Today you will check out from you hotel in Colombo, and transfer to a nearby airfield to onboard a helicopter which will
take you to Koggala Airport in the South of the island. Here you will onboard a seaplane which will take you on a memorable
ride over the oceans to view the largest animal in the world the Blue Whale. Sri Lanka is blessed to have resident Blue Whales
in our waters year-round, and these leviathans are found off our waters and grow to over 80 feet in length. Despite being the
largest animal on the planet, they survive on one of the smallest. They feed on small plankton type organisms called Krill,
which they scoop up with their large mouths and filter out the water using Baleen which are britles along their gums which
they have instead of teeth. These gigantic mammals are best viewed from the air which gives a complete view of the animal and
it is possible to guage the size and length of these magnificent giants. After your memorable plane ride, land back and head
to Galle, where you will check into your luxurious hotel Amangalla. Housed in a 17th Century building, which for more than
100 years served as the New Oriental Hotel during the heyday of steamship travel, Amangalla is part of the fabric of Galle
and its UNESCO protected fort. In the evening go on a guided walk with a 5th Generation resident of Galle Fort.
The focal point of the walk is the Galle Fort, a UNESCO recognized world heritage site, and it is conducted by a 5th generation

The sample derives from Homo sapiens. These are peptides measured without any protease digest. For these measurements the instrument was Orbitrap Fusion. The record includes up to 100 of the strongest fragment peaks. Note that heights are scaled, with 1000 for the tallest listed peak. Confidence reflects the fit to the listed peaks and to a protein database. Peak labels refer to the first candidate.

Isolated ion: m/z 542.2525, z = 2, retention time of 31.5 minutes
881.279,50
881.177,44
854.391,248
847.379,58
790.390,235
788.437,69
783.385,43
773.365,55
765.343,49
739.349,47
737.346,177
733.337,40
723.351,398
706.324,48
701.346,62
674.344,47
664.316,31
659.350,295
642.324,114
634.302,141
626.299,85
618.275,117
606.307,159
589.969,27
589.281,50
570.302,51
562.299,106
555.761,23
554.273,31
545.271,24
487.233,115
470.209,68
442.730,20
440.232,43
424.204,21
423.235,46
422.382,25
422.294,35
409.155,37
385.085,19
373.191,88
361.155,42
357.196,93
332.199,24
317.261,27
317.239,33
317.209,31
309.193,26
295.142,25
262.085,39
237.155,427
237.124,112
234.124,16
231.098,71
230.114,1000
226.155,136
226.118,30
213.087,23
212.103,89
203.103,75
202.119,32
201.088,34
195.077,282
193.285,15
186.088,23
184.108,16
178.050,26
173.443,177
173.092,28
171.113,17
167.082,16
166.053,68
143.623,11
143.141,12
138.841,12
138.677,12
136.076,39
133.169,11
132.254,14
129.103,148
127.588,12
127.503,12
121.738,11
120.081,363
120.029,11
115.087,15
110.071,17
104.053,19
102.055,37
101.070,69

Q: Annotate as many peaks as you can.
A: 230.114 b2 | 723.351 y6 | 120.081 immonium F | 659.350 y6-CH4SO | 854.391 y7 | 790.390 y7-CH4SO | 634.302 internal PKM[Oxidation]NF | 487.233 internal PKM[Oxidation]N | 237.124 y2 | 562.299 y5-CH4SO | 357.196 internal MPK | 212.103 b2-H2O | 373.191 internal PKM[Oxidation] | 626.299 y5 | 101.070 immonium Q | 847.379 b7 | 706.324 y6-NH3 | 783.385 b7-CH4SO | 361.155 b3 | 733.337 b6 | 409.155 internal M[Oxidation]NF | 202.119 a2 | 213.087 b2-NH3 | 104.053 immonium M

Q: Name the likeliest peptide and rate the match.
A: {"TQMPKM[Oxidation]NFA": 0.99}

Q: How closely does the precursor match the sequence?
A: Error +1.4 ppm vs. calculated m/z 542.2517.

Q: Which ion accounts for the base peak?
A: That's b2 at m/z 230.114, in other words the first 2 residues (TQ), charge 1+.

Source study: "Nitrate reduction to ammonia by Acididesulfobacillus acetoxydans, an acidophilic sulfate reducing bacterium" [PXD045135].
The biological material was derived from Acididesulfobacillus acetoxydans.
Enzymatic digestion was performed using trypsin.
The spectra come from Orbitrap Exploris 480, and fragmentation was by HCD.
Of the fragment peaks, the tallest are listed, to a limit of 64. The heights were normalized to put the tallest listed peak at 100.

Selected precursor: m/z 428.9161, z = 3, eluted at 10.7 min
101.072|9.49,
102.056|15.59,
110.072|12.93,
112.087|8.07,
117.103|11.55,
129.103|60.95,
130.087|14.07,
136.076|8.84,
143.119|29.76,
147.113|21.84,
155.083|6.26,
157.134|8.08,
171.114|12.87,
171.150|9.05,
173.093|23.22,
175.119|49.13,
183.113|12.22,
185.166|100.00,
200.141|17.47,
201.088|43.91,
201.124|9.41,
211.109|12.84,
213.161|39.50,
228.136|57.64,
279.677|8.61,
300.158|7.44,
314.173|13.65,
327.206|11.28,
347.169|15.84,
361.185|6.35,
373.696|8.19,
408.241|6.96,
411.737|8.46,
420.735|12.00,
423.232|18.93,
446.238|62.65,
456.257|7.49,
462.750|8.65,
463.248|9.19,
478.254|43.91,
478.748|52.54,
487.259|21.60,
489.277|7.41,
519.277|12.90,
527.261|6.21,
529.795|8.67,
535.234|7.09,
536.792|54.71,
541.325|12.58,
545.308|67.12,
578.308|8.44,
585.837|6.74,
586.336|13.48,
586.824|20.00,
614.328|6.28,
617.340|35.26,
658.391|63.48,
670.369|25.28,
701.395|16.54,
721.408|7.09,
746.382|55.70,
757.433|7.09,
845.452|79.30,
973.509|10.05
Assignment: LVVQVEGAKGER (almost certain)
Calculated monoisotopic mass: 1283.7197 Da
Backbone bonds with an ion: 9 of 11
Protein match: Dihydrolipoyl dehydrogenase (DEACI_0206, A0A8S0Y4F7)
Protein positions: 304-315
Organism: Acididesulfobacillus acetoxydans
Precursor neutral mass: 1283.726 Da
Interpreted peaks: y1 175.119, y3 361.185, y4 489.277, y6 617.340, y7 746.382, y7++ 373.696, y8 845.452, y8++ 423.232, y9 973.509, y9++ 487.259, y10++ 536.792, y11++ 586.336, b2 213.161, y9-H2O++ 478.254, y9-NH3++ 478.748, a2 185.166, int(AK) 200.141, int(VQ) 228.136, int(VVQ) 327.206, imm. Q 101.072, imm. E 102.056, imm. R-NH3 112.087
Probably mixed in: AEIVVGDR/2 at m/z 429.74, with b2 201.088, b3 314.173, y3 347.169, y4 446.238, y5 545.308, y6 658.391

resident of this historic city located along the island’s Southwestern coast. The Portuguese, Dutch, and British occupied
the Galle Fort at various points during Sri Lanka’s colonial history, and they have each left a unique imprint on its fabric.
As you navigate through the fort’s charming alleyways at a leisurely pace, a fascinating blend of local design traditions and
European colonial influence become evident in the architectural style of its many interesting structures. The Galle Fort Walk
is peppered with interesting facts, numbers, stories, and myths, all interwoven by the unique perspective and narrative of its
host, who knows this terrain as well as the back of his hand. Nestled within fourteen strategically erected bastions, which
demarcate Galle Fort’s extent, are numerous places of worship, a plush hotel originally used as the Dutch Governor’s residence,
an old warehouse utilized to safe keep ship equipment and store spices, several local schools, a post office, a lighthouse,
a clock tower, and an assortment of other in service and nonfunctional buildings, all crisscrossed by a grid pattern of streets.
The lives of many different groups of people - primarily the Tamils, Sinhalese, Muslims, Burghers, and Malays - unfold slowly
along its cobbled pathways and byroads. The cultural labyrinth that is the Galle Fort is also a centre for commerce, and it
sustains the livelihoods of the diverse population listed above. Its, mostly, single-storey low houses which were built in
accordance with the Dutch colonial style of architecture, have now been converted into several rows of quaint restaurants,
bars, cafes, mini-libraries, clothing stores, jewelry shops, knickknack corners and everything in between, by their
longstanding owners and also a select few who have managed to secure valuable retail space here in more recent years.